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Scientists Find A DNA Change That Accounts For White Skin
They got a bigger surprise when they looked in a new database comparing the genomes of four of the world's major racial groups. That showed that whites with northern and western European ancestry have a mutated version of the gene.
Skin color is a reflection of the amount and distribution of the pigment melanin, which in humans protects against damaging ultraviolet rays but in other species is also used for camouflage or other purposes. The mutation that deprives zebra fish of their stripes blocks the creation of a protein whose job is to move charged atoms across cell membranes, an obscure process that is crucial to the accumulation of melanin inside cells.
Humans of European descent, Cheng's team found, bear a slightly different mutation that hobbles the same protein with similar effect. The defect does not affect melanin deposition in other parts of the body, including the hair and eyes, whose tints are under the control of other genes.
A few genes have previously been associated with human pigment disorders -- most notably those that, when mutated, lead to albinism, an extreme form of pigment loss. But the newly found glitch is the first found to play a role in the formation of "normal" white skin. The Penn State team calculates that the gene, known as slc24a5, is responsible for about one-third of the pigment loss that made black skin white. A few other as-yet-unidentified mutated genes apparently account for the rest.
Although precise dating is impossible, several scientists speculated on the basis of its spread and variation that the mutation arose between 20,000 and 50,000 years ago. That would be consistent with research showing that a wave of ancestral humans migrated northward and eastward out of Africa about 50,000 years ago.
Unlike most mutations, this one quickly overwhelmed its ancestral version, at least in Europe, suggesting it had a real benefit. Many scientists suspect that benefit has to do with vitamin D, made in the body with the help of sunlight and critical to proper bone development.
Sun intensity is great enough in equatorial regions that the vitamin can still be made in dark-skinned people despite the ultraviolet shielding effects of melanin. In the north, where sunlight is less intense and cold weather demands that more clothing be worn, melanin's ultraviolet shielding became a liability, the thinking goes.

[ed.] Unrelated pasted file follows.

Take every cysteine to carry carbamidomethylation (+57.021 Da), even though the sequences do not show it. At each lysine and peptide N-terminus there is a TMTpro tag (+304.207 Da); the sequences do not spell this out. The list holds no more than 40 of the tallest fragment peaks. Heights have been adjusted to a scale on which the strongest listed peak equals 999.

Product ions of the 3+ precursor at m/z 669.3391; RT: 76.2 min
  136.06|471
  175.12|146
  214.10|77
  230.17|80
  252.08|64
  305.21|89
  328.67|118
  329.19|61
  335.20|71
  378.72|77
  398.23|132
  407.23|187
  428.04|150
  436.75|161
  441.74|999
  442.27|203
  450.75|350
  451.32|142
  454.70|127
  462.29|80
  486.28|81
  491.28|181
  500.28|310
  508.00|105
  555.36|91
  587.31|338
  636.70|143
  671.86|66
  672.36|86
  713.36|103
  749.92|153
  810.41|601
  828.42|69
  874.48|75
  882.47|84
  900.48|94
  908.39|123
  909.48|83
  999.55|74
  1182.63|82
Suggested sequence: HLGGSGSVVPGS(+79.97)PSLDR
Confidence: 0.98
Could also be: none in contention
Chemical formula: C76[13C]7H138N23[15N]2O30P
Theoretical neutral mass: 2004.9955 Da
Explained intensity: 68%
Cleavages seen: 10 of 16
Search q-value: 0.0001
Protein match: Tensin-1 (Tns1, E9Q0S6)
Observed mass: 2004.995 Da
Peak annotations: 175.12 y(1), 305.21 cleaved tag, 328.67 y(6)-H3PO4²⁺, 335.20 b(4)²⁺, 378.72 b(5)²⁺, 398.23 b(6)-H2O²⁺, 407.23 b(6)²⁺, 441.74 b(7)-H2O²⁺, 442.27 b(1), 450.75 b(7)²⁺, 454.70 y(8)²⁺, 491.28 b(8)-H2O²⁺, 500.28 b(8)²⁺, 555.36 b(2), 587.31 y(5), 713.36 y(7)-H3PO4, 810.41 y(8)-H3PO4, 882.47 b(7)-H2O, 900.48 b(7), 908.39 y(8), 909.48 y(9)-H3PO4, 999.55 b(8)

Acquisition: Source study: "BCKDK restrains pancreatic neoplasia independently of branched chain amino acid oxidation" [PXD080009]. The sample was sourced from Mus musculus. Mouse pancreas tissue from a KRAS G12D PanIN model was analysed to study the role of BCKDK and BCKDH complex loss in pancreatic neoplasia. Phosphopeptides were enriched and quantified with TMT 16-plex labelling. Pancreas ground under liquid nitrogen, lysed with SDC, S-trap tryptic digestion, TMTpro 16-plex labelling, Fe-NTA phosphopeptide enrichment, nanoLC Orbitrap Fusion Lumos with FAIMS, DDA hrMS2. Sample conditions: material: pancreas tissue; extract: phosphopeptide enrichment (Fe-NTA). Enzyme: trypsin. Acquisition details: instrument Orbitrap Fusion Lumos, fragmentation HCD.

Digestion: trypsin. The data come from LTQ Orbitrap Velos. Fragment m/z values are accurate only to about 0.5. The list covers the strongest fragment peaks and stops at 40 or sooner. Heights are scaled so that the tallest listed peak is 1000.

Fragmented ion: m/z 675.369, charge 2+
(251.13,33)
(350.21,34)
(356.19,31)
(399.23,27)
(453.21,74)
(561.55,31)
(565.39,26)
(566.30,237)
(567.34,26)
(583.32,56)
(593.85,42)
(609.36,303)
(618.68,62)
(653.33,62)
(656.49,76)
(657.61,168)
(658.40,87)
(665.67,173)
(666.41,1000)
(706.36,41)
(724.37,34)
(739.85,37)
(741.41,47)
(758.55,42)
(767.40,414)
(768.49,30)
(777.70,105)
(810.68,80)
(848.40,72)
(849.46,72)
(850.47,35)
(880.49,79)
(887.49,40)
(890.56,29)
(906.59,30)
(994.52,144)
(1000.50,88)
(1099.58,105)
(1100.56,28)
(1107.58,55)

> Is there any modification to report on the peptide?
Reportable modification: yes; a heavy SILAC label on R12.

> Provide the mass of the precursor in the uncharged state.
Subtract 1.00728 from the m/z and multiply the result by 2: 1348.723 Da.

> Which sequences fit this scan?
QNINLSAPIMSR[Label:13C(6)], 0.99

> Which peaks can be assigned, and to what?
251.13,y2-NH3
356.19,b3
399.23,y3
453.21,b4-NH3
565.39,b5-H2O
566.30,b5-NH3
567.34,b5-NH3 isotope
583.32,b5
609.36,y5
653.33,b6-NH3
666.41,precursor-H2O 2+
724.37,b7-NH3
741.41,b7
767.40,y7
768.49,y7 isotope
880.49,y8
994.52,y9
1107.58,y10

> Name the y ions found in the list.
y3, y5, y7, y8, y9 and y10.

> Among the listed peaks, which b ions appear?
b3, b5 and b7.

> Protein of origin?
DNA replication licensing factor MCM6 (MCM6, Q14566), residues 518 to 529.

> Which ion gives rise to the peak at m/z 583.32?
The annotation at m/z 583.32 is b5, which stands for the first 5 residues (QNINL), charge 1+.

Today that solar requirement is largely irrelevant because many foods are supplemented with vitamin D.
Some scientists said they suspect that white skin's rapid rise to genetic dominance may also be the product of "sexual selection," a phenomenon of evolutionary biology in which almost any new and showy trait in a healthy individual can become highly prized by those seeking mates, perhaps because it provides evidence of genetic innovativeness.
Cheng and co-worker Victor A. Canfield said their discovery could have practical spinoffs. A gene so crucial to the buildup of melanin in the skin might be a good target for new drugs against melanoma, for example, a cancer of melanin cells in which slc24a5 works overtime.
But they and others agreed that, for better or worse, the finding's most immediate impact may be an escalating debate about the meaning of race.
Recent revelations that all people are more than 99.9 percent genetically identical has proved that race has almost no biological validity. Yet geneticists' claims that race is a phony construct have not rung true to many nonscientists -- and understandably so, said Vivian Ota Wang of the National Human Genome Research Institute in Bethesda.
"You may tell people that race isn't real and doesn't matter, but they can't catch a cab," Ota Wang said. "So unless we take that into account it makes us sound crazy."